——-

The D.C.-Area Readings page has been updated. Among the notable events coming up in a very notable week in Washington: Alice Walker Monday at Busboys & Poets 14th & V; Iraqi-born artist and writer Wafaa Bilal Thursday at Busboys & Poets 14th & V; and Jayne Anne Phillips, discussing her brilliant new novel, Lark & Termite, Friday at Politics & Prose. As always, your tips and recommendations for the readings page are welcome.

The Secret History

Gawker’s science-fiction blog, io9, has a chart-based study of sci-fi trends in mainstream literary novels. Charlie Jane Anders proposes three types of novels—”alternate history,” “time warp,” and “post-apocalyptic”—which means The Road, The Time-Traveler’s Wife, The Plot Against America, The Yiddish Policemen’s Union, and more are all fair game for discussion. I don’t think that the resulting chart really argues for a one-to-one relationship between current events and related fiction, but it’s an interesting idea to put out there. It’s certainly true that we got a lot of novels about broken-down Latin American countries in 2007 (Lost City Radio, A Far Country, and The Ministry of Special Cases, to name three), and those books certainly felt like responses to the United States’ political predicaments; add a category for “dystopia” and you may have something here. Anyway, Anders writes:

And then was a boom in post-apocalyptic fiction in more recent years, with three huge classics of the genre hitting in 2006. In particular, Cormac McCarthy’s The Road has become the poster-child for the literary-authors-going-speculative trend. These books coincided with the Indian Ocean Tsunami, Hurricane Katrina, and a worsening Iraq conflict. But there’s been a lull in the post-apocalyptic genre since then as well.

The Southern Thing

The Mobile Press-Register has a profile of publisher MacAdam/Cage, which has used the financial boost it received from Audrey Niffenegger‘s The Time-Traveler’s Wife a few years back to launch a cottage industry supporting Gulf Coast writers. The breadth of the Southern fixation is news to me, though I liked Jack Pendarvis‘ 2007 story collection, Your Body Is Changing, which MacAdam/Cage published. (Before that, I just thought of it as the house that published Stephen Elliott.) From the piece:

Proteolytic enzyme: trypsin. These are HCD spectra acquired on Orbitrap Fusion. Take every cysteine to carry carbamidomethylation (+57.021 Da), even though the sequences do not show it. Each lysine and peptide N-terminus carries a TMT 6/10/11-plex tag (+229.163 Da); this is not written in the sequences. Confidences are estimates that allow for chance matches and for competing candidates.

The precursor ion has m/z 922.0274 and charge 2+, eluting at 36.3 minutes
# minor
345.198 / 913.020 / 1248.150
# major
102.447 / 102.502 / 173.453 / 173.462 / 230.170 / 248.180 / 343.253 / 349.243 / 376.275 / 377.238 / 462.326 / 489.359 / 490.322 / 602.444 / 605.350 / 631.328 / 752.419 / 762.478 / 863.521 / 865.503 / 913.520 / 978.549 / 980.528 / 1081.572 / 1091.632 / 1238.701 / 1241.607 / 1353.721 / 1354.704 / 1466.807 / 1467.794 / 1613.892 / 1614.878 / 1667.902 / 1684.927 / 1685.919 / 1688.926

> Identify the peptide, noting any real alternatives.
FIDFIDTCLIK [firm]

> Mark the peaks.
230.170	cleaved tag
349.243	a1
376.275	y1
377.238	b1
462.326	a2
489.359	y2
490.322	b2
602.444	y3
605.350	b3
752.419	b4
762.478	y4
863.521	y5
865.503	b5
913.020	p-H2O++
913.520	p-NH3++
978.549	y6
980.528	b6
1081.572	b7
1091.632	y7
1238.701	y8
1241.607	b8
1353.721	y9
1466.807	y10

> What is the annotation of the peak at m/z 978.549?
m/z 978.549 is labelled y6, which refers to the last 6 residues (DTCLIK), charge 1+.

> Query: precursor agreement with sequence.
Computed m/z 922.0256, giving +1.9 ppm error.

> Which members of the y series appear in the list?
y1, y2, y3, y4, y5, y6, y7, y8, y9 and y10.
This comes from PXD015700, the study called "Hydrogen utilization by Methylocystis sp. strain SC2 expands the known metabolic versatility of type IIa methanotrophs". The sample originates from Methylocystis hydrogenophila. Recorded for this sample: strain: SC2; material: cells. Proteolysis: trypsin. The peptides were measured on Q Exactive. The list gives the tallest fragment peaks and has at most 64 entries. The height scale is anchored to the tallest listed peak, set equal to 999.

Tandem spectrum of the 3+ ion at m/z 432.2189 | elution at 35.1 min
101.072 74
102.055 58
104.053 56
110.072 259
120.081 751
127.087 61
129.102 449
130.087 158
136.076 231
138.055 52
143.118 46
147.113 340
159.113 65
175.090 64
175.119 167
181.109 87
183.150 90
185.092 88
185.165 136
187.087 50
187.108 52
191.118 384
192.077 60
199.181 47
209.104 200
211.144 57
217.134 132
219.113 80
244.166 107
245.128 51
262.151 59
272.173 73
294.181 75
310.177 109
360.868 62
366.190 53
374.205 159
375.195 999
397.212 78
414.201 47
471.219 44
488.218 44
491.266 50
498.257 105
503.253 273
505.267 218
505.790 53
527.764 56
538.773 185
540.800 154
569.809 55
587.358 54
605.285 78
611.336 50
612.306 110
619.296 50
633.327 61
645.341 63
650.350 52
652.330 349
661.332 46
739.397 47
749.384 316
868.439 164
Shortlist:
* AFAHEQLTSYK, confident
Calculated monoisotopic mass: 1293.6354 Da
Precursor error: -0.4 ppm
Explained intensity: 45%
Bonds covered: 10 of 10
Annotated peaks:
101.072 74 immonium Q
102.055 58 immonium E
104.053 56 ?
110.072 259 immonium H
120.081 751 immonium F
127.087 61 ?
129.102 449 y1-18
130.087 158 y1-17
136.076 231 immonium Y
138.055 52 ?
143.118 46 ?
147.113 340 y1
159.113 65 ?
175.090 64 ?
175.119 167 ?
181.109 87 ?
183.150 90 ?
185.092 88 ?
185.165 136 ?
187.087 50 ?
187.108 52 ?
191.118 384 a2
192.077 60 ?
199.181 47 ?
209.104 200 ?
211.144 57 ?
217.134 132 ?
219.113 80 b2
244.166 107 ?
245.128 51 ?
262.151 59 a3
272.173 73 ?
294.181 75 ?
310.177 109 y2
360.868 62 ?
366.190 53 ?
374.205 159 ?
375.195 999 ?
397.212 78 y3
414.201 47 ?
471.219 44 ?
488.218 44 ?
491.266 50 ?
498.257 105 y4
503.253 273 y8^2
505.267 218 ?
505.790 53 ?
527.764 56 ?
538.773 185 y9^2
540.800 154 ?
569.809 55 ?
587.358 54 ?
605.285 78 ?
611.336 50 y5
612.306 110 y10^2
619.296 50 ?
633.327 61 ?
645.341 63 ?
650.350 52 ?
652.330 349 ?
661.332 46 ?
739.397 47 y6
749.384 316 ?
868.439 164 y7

“There’s a complete disconnect between literature and corporate culture,” says [publisher David] Poindexter. “Corporations need a short-term payoff. They have to make shareholders happy by increasing profits every quarter. So corporate publishers need books that will make money this quarter.” These books are rarely great works of literature. “Literature takes a long time to develop,” explains Poindexter. “It’s like growing trees instead of corn.” In every way, he has positioned his own company so he can grow those trees. “After all,” he observes, “what props up the New York houses are their backlists of great titles from the past, which were generated by the business model they’ve now discarded.” Poindexter is attempting to put that model back into play.

(Via)

New in 2008: Love

Maybe it’s just that we’re sick of all the war stories we didn’t bother seeing in theaters anyway, and tired of paging through stacks of Iraq/al Qaeda/failures-of-the-Bush-administration tomes that have arrived in the past year. I know I’ll need one more example here to argue for a trend, but I have two books in hand collecting top-shelf literary writers on the topic of love. Last week I received a copy of Four Letter Word: Invented Correspondence From the Edge of Modern Romance, in which writers reimagine the love letter. Among the participants: David Bezmozgis, Leonard Cohen, Jonathan Lethem, Sam Lipsyte, Audrey Niffenegger.

And today, Very Short List (a daily e-mail I’ve found very addictive, spot-on as it often is in its recommendations) is pushing My Mistress’s Sparrow Is Dead: Great Love Stories, from Chekhov to Munro, a collection of love stories edited by Jeffrey Eugenides. Sez VSL:

This handsome new anthology contains 26 exhilarating and heartache-producing love stories written by familiar masters (Chekhov, Faulkner, Joyce, Nabokov) as well as some new ones (Denis Johnson, Miranda July, Lorrie Moore, Eileen Chang). From the early-adolescent longing in Stuart Dybek’s “We Didn’t” to the crushing choices made in Alice Munro‘s “The Bear Came Over the Mountain” (the basis for last year’s film Away From Her), each tale chips away at the mysteries of the human heart.

That’s some purple prose there. But the book is for a good cause: Proceeds benefit literacy nonprofit 826 Chicago.